And again, you see the pattern here. Charles Taylor, a religious thinker, saying secular society is all about individualism, Then, Traditional religion when liberal toleration becomes a militant and superstitious secularism.” So this attack on secular humanism. “Local community and local knowledge, against expert certainty and bureaucratic centralization. Artistic and intellectual greatness, when democratic taste turns philistine or liberal intellectuals become apparatchiks.” And the liberal talent of, the individual talent of the entrepreneur or businessman, against leveling impulses of egalitarianism and the stultifying power of monopoly.” So these are his ideas for what conservatives can stand up for. In his article, he does refer to another of his conservative opinion makers in The New York Times who yesterday wrote, David Brooks, who wrote, “The GOP is getting even worse. Trumpians are having a venomous panic attack.” Yes, and we know that David Brooks very often writes about exactly the kind of secularism that is a central idea of Charles Taylor in the secular age. David Brooks has this to say, “When asked in late January if politics is more about “enacting good public policy” or “ensuring the survival of the country as we know it,” 51 percent of Trump Republicans said survival, only 19 percent said policy.” So we are in a place, David Brooks is going to argue, in which people, many people, are in survival mode, not in a mode in which they’re dealing with some kind of idea of public policy. He goes on to say, “The level of Republican pessimism is off the charts. A February, Economist-YouGov poll asked Americans which statement is closest to their view. ‘It’s a big, beautiful world, mostly full of good people, and we must find a way to embrace each other and not allow ourselves to become isolated’ or ‘Our lives are threatened by terrorists, criminals and illegal immigrants, and our priority should be to protect ourselves.’ Over 75 five percent of Biden voters chose ‘a big, beautiful world.’ Two-thirds of Trump voters chose ‘our lives are threatened.’ This level of catastrophism, nearly despair, has fed into an amped-up warrior mentality.” So this is David Brooks arguing that we have this big separation of opinion in the U.S. about what even reality looks like. He goes on to say, “Liberal democracy is based on a level of optimism, faith and sense of security.” Already he is referring back to that first group, in other words, the optimistic group that it’s a beautiful world. He goes on to say “It’s based on confidence in the humanistic project, that through conversation and encounter, we can deeply know each other across differences; that most people are seeking the good with different opinions about how to get there; that society is not a zero-sum war, but a conversation and a negotiation.” Now, again, we have discussed this with Coffee and Wisdom that the older form of liberalism coming out of the Enlightenment period certainly was about the idea of taking various viewpoints and conversing about them, voting on them, to come out with some kind of consensus, or at least a lumped up version, a lumpy version of what various people have to think. Brooks goes on to say, “Republicans and conservatives who believe in the liberal project need to organize and draw a bright line between themselves and the illiberals on their own side. This is no longer just about Trump the man; it’s about how you are going to look at reality — as the muddle it’s always been, or as an apocalyptic hellscape. It’s about how you pursue change — through the conversation and compromise of politics, or through intimidations of macho display.” Again, the muddle is what good old-fashioned liberalism has always been about, the muddle of understandings that we keep jumbling around as we discuss these issues. And of course, we know that from the Eric Hoffer book, “The True Believer” that I’ve quoted before, how extremism works, Hoffer has some very good ideas, I think, he says, “The rejection of approximations and the insistence on absolutes are the manifestation of a nihilism that loathes freedom, tolerance, and equity.” So the rejection of approximations and the insistence on absolutes. So again, Hoffer arguing that liberal democracy can’t exist within a set of absolutes. And one of my favorite metaphors coming up here, “Why are the Tolerant Left so Intolerant?” As another headline I read recently that Hoffer has this to say, “Intolerance is the Do Not Touch sign on something that cannot bear touching. We do not mind having our hair ruffled, but we will not tolerate any familiarity with the toupee that covers our baldness.”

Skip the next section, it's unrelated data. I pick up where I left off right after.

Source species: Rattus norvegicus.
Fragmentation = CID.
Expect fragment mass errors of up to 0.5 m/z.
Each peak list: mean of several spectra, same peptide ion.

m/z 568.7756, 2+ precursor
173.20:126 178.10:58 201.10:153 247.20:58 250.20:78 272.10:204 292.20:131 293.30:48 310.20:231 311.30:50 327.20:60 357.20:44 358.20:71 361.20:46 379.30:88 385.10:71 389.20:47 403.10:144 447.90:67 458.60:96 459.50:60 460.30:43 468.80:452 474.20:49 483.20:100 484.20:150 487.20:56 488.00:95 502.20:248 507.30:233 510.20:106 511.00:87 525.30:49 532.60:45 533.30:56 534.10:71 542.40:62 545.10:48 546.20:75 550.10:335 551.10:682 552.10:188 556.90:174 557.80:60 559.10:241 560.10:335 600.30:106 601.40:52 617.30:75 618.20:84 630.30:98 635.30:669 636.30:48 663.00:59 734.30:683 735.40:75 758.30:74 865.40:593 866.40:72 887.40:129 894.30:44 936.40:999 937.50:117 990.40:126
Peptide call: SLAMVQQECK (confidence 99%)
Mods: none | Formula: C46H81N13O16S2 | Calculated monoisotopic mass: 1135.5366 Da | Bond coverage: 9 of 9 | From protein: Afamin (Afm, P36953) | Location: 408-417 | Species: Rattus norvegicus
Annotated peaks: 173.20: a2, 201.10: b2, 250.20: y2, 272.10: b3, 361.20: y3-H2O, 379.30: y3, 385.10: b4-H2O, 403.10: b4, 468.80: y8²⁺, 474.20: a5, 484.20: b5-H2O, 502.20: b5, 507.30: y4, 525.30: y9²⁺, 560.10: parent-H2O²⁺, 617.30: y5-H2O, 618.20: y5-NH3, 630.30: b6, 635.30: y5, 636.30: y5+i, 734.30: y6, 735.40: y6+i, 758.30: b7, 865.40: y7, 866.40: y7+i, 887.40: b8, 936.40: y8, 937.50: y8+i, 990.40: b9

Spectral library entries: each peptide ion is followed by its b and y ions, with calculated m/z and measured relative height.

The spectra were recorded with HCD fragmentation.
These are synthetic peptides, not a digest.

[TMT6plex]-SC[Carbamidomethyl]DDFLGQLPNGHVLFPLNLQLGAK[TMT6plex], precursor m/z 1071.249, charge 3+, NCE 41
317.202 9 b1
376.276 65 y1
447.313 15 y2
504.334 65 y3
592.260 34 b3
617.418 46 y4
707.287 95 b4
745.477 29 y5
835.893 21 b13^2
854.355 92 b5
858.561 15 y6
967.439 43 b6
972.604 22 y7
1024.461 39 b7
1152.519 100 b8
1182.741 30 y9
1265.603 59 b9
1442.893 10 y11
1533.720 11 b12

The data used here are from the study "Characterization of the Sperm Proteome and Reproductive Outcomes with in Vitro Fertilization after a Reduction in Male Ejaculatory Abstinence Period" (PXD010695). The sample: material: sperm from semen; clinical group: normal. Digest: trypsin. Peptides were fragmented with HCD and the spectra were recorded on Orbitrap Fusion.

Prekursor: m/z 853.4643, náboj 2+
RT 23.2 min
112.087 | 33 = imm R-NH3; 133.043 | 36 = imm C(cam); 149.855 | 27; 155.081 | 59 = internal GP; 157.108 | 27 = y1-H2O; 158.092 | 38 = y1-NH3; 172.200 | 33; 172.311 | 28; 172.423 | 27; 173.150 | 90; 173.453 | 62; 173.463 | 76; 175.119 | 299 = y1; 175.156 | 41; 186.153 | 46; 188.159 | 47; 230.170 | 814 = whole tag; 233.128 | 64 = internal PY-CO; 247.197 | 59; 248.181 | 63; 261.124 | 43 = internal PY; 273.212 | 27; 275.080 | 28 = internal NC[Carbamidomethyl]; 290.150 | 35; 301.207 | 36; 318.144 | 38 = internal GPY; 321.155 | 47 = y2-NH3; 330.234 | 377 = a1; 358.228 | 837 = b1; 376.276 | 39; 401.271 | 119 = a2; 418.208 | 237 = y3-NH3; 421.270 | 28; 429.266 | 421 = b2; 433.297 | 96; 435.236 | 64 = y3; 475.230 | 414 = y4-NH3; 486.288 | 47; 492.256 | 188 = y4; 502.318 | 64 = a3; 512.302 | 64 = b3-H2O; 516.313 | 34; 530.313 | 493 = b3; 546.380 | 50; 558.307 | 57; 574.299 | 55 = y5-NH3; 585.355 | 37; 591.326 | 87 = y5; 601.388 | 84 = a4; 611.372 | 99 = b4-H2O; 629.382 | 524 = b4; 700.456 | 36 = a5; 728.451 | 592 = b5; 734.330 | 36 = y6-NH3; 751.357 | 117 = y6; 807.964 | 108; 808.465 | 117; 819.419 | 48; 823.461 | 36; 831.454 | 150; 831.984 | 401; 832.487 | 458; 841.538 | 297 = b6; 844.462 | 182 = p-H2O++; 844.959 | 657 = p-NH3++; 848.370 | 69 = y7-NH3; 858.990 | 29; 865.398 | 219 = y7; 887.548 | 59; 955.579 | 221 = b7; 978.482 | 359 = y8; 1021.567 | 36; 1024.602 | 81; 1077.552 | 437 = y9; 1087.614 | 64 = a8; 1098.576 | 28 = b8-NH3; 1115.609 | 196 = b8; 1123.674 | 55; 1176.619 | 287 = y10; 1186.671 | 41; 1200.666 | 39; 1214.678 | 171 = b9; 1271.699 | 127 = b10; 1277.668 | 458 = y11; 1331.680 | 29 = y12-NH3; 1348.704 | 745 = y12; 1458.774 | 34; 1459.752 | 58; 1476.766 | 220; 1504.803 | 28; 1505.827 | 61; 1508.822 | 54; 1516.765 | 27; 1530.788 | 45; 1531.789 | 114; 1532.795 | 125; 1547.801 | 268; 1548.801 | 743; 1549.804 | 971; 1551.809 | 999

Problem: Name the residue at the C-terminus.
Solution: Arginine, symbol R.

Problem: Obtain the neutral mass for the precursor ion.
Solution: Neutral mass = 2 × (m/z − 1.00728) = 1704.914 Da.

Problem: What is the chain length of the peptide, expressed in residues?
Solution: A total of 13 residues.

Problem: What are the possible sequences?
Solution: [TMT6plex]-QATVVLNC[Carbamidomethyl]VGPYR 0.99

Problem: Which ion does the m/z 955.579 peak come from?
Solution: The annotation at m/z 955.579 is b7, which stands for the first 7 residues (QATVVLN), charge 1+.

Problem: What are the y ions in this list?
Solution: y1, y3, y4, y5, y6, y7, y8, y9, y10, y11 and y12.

Interesting metaphor here, but what Hoffer is saying, I think, is that probably one of the reasons for the absolutes in American social thinking at the moment is that each side of the discussion has really seen that the other side is getting at their true natures and are actually threatening to the very ideas themselves. So Eric Hoffer from back in the 1950s, warning us about the idea of absolutes and intolerance and how it works. Now, I do have to ask, what is this all about? Are we, what’s the common project? Are we dealing with a society of “freedom to” or “freedom from”? And how does religion play into this? Because we know that religious freedom is now a discussion about how to protect conservatism, but we also know that there are religious liberals out there talking about something very different. That’s the subject I want to talk about this week, Charles Taylor’s idea of individual secularism and what it really means. And if it’s even actually true. This coming Sunday at 10:30 a.m. Central Time, I’ll be talking about Burying the Lead: the Power of May Day. What’s May Day all about? And yes, it is a set of stories about religion and politics and fertility rituals that we will be getting to on Sunday. Thanks a lot, and I’ll be back tomorrow to consider the common purpose. Thank you.